Tuesday, 15 June 2010

Mobile Monday and Living in a Multi-platform World

Yesterday evening I joined a panel of 'thinkers' at a session of Mobile Monday London, hosted at Microsoft's Victoria offices in London.

Chaired by Marek Pawlowski of MEX (the strategy forum for user experience), the session was entitled "Living in a Multi-platform World" and explored the challenges of developing for the much more fragmented world of mobile operating systems and hardware.

I was joined by fellow panellists Oded Ran from Microsoft's Windows Mobile 7 team, Tom Hume who is MD of Future Platforms, Jerry Ennis who is the CEO at the social networking site Flirtomatic, and Ilio Uvarov, leader of user experience practice at RG/A London.

The sixty-strong audience of Mobile Monday were mostly 3rd-party mobile developers, or small companies running on venture seed capital aiming to implement their good ideas in the mobile market.
Excellent and detailed notes from the session are available at this entry in Adam Cohen-Roses's "Expanding Horizons" blog.

What intrigued me was the challenge that many developers were experiencing as they had to build their skills for such a fragmented mobile landscape. For example, if you develop a successful iPhone app and wish to port it to, say, Android, you have to learn a whole new programming language and work with a different development environment. Consider Blackberry and you have a third language and development toolset. Microsoft and Nokia, fourth, fifth and so on.

Several member of the audience were looking for 'something' that would make the transition easier; that allowed them to stop feeling that they were starting from scratch each time they made the decision to target a different handset.

I had unwelcome news for them.

My experience of mobile development is that the most successful mobile applications:
1) Fulfil a strong need,
2) Are reliable and can be trusted to do their job,
3) Use design to create an engaging, even immersive experience.

So the bad news I gave the assembled audience is that, if they try and short cut the process of creating a reliable, engaging app that fulfils the customer's need on their phone, then they end up with a mediocre offering and little success.

I've seen 'mediocre' over they years so many times with Java applications - remember their 'write once use everywhere' philosophy? The result was uninspiring and unremarkable applications that could use only the lowest-common-denominator facilities across the 'everywhere' world. Java has found its greatest strength when the applications built using it are hidden as server services or utility applets. Glamorous they ain't.

The mobile phone world is the exact opposite: It demands a great experience for each make and model of handset. That's despite the variation of capabilities, CPU power, screen resolution, colours, aspect ratio, touch/non-touch ability, buttons and more.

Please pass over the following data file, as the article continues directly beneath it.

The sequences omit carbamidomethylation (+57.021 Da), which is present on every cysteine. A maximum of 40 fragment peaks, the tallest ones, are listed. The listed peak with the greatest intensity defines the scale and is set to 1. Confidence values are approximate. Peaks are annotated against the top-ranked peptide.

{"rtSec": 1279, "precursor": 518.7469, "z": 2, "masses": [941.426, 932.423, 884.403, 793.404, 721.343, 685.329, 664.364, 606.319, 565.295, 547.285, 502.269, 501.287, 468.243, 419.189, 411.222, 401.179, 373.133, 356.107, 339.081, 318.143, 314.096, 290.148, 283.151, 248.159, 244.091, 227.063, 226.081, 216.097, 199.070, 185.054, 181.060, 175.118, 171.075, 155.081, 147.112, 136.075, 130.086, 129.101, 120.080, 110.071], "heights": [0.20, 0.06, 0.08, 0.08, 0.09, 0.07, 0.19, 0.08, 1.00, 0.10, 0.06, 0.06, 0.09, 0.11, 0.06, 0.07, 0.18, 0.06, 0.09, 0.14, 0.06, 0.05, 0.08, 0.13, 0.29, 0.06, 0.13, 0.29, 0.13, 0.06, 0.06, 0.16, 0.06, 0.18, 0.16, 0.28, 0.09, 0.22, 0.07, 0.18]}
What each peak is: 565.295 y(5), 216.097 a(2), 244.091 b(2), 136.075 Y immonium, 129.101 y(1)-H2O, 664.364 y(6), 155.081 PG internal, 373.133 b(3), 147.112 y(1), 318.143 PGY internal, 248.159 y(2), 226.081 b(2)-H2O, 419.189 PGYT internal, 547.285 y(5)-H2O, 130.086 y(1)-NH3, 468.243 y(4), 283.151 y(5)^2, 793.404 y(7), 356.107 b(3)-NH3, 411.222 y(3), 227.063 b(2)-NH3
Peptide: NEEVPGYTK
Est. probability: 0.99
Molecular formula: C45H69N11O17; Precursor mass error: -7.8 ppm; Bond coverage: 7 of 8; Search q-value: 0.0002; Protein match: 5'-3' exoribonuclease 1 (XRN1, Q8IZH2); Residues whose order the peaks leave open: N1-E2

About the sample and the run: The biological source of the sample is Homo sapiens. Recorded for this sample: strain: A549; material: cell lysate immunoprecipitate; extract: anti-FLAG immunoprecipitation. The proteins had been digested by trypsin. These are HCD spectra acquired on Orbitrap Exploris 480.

If there is one element you may be able to port, its your set of excellent user-interface designs - and even then you will have to have variants to fit the various screen sizes and shapes, and whether the 'phone uses buttons or touch.

The unfortunate lesson is that, unless you can target a group of handsets - and deliver the best experience tailored experience for each one of these handsets - then don't bother at all.

Let's make that positive: If you make the time to deliver a best-of-breed experience for every particular handset you target, your application will be savoured by its users because you have made them feel special through a great experience. You may even have validated their choice of handset because your app works so well and looks so good on it.

Competitor apps may do more but yours can also be successful if it does less, better (comma important).

Believe me, customers who experience fantastic design and a great implementation on their mobile will reward you with commitment and loyalty. That's a prize worth the pain of starting from scratch each time.


  1. Is it not getting to be the case that so long as you're tackling the iPhone and Android 2.1+, you're covering what will be 90% of the DOMESTIC user base (not counting Blackberry for business). Obviously Apple is putting a spanner in the works by not allowing app development on anything but their preferred codebase or you could ALMOST write once run everywhere.

  2. Hii Anton,

    The challenge we have is that a significant part of our customer base is on a variety of phones, including Nokia. We have to target many of these different platforms or customers will say "what about me? Why aren't you targeting my handset". Android and iPhone are a owned by a minority percentage of our customers at this time.

    One way round this is, of course, our open API which can be used by any developer who wishes to target their favourite phone(s), including niche phones.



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